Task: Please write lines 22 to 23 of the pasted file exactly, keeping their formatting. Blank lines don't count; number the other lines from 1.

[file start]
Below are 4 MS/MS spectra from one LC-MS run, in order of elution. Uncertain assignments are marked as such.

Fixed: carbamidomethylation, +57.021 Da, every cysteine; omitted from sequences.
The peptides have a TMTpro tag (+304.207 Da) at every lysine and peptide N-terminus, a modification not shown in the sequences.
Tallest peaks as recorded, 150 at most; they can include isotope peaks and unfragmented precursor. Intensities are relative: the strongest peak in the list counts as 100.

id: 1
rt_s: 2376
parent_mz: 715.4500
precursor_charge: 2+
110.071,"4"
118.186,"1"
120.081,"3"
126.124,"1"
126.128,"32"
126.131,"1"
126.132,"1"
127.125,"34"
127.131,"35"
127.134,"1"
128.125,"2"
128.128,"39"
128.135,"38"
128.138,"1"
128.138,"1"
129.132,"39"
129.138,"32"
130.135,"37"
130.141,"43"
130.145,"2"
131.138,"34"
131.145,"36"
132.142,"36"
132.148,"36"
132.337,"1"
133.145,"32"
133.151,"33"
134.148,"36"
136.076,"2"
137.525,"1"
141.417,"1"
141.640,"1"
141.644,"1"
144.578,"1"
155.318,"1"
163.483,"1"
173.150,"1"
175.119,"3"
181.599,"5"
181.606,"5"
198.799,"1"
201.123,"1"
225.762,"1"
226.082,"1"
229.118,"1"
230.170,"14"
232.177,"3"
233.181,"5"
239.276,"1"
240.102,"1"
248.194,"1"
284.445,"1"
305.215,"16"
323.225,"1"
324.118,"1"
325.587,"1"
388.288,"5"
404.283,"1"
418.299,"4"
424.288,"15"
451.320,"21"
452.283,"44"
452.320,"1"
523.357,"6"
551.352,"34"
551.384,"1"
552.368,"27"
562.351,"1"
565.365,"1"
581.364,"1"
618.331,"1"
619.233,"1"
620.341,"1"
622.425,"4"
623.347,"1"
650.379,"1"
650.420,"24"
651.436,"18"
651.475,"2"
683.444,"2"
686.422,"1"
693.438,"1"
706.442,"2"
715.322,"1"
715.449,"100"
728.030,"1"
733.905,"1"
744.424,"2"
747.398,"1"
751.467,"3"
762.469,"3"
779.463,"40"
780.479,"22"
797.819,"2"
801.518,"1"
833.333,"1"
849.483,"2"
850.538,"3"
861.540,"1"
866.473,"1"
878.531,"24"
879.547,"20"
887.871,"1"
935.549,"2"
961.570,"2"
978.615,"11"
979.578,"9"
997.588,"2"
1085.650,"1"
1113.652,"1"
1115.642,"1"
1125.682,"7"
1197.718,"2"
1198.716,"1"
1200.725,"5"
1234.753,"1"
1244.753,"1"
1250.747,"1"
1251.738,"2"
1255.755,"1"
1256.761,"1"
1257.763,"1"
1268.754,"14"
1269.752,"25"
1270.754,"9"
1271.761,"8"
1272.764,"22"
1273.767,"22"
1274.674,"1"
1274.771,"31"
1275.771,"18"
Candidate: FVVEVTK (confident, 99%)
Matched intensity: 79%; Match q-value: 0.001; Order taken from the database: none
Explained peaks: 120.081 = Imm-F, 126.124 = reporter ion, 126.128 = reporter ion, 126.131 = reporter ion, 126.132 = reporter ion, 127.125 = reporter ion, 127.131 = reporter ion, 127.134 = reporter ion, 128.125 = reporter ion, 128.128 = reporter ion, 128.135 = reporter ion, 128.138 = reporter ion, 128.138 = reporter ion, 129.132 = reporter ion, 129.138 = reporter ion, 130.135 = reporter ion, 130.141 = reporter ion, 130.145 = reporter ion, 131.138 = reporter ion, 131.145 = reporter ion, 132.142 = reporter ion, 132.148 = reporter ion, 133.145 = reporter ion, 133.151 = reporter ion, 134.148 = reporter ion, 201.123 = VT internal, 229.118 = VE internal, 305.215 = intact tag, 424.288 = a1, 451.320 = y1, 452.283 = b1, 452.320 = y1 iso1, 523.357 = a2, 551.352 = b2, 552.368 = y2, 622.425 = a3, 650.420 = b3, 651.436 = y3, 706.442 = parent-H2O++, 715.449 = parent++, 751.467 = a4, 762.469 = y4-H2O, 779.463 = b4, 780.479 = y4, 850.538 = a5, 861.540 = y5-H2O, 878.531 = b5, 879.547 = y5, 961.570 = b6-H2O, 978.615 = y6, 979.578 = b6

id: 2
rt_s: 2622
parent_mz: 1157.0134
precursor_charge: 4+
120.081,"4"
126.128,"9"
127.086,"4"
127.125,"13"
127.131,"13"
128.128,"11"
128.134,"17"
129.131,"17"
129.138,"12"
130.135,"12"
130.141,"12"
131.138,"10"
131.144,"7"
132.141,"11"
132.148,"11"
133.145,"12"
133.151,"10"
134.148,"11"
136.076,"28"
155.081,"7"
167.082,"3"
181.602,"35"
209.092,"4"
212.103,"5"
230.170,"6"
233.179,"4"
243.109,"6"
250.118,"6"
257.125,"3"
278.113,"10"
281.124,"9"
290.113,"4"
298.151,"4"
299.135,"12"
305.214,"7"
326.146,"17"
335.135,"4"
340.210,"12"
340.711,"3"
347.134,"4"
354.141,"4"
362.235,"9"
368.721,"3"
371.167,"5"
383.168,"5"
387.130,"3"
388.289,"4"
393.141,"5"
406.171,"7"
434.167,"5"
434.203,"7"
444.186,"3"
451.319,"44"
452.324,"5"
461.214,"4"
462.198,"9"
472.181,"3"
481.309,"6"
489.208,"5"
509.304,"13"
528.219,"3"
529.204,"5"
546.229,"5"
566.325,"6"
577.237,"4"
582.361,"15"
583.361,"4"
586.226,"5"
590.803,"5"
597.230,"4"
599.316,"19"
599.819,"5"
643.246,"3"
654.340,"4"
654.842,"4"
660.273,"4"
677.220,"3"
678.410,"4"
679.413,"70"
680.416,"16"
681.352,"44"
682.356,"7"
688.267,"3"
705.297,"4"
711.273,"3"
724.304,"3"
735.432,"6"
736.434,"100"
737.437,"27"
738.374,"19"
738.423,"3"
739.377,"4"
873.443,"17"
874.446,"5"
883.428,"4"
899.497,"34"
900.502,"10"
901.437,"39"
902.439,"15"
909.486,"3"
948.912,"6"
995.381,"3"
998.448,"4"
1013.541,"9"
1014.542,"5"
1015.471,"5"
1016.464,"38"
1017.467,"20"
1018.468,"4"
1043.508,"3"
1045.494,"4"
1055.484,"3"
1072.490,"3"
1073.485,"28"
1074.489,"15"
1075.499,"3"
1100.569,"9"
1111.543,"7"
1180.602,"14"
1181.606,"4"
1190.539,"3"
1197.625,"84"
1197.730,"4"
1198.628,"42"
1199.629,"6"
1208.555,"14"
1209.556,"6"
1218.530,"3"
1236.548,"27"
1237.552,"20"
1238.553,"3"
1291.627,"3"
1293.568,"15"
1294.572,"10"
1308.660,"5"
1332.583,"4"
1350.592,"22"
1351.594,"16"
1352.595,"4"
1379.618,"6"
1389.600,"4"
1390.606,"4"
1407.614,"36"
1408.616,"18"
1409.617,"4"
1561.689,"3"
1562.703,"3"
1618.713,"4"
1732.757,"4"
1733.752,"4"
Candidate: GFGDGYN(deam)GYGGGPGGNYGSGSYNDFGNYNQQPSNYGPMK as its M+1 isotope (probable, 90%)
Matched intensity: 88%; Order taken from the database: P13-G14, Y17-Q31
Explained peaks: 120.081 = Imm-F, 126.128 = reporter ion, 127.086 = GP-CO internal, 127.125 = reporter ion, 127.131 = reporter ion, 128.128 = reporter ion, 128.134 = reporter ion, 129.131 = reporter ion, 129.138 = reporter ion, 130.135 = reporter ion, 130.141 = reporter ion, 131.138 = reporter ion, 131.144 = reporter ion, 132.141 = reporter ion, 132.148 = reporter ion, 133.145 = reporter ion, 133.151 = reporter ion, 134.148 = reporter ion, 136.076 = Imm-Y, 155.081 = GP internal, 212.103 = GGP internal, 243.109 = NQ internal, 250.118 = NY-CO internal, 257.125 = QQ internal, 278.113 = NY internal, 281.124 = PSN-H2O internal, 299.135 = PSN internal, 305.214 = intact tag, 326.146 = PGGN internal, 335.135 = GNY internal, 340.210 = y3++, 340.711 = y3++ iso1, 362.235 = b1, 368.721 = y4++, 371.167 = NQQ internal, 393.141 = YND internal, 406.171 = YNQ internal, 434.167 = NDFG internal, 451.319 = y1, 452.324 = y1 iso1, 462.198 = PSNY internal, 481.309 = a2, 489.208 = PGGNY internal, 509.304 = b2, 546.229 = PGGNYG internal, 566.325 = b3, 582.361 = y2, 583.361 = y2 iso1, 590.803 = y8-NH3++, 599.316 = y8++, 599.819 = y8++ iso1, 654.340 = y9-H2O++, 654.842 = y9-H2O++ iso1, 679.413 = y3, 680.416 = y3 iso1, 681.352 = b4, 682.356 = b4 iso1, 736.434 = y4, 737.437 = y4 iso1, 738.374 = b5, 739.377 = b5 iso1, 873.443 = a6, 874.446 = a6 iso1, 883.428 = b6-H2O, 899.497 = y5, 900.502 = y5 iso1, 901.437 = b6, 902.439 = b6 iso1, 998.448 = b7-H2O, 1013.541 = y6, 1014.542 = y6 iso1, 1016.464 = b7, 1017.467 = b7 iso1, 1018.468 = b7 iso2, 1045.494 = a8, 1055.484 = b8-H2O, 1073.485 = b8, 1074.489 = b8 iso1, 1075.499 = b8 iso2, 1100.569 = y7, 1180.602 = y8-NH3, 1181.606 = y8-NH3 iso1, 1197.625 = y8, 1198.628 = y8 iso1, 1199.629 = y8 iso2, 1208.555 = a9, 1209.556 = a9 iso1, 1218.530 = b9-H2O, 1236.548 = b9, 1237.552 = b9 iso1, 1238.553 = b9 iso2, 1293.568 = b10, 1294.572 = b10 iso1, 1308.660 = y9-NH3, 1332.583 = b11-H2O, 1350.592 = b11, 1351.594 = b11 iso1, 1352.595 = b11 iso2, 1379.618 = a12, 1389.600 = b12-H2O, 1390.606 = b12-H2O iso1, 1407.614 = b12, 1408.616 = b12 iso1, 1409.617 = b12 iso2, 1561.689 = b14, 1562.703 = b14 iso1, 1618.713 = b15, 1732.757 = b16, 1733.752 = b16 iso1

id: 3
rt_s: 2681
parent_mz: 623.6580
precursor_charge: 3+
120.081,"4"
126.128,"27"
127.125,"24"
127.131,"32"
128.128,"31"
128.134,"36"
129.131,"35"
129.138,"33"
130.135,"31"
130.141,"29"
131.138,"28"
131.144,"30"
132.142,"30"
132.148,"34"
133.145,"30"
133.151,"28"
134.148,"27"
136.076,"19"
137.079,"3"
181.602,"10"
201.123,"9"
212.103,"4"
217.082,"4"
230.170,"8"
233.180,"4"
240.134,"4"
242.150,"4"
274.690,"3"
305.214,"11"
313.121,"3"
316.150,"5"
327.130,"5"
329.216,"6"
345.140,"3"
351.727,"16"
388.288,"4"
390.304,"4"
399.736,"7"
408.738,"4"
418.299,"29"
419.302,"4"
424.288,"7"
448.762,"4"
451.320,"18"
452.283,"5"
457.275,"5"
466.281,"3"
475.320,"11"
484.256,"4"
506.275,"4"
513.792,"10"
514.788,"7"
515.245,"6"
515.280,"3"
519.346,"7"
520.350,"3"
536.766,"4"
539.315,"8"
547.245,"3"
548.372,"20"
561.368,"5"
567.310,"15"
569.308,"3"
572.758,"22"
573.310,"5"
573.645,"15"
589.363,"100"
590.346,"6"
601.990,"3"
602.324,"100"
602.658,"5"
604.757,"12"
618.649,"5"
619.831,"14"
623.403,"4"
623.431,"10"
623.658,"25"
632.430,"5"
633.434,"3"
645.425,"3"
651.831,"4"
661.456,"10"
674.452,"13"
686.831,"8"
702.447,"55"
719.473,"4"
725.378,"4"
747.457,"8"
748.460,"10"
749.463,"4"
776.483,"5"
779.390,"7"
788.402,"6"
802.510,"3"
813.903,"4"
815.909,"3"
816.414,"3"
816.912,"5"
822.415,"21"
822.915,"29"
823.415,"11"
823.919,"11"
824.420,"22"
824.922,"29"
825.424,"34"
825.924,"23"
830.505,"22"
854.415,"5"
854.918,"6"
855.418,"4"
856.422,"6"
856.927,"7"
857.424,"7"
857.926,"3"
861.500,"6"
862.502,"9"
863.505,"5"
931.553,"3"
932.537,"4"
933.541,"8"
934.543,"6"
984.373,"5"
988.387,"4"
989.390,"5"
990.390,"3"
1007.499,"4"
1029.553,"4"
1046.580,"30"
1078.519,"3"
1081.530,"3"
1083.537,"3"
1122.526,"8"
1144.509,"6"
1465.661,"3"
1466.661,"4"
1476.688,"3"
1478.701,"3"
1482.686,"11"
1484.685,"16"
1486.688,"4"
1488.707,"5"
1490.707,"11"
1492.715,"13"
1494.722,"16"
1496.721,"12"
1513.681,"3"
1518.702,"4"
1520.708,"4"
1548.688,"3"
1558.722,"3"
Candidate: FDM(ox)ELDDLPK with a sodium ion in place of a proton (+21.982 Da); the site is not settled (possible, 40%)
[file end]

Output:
128.138,"1"
128.138,"1"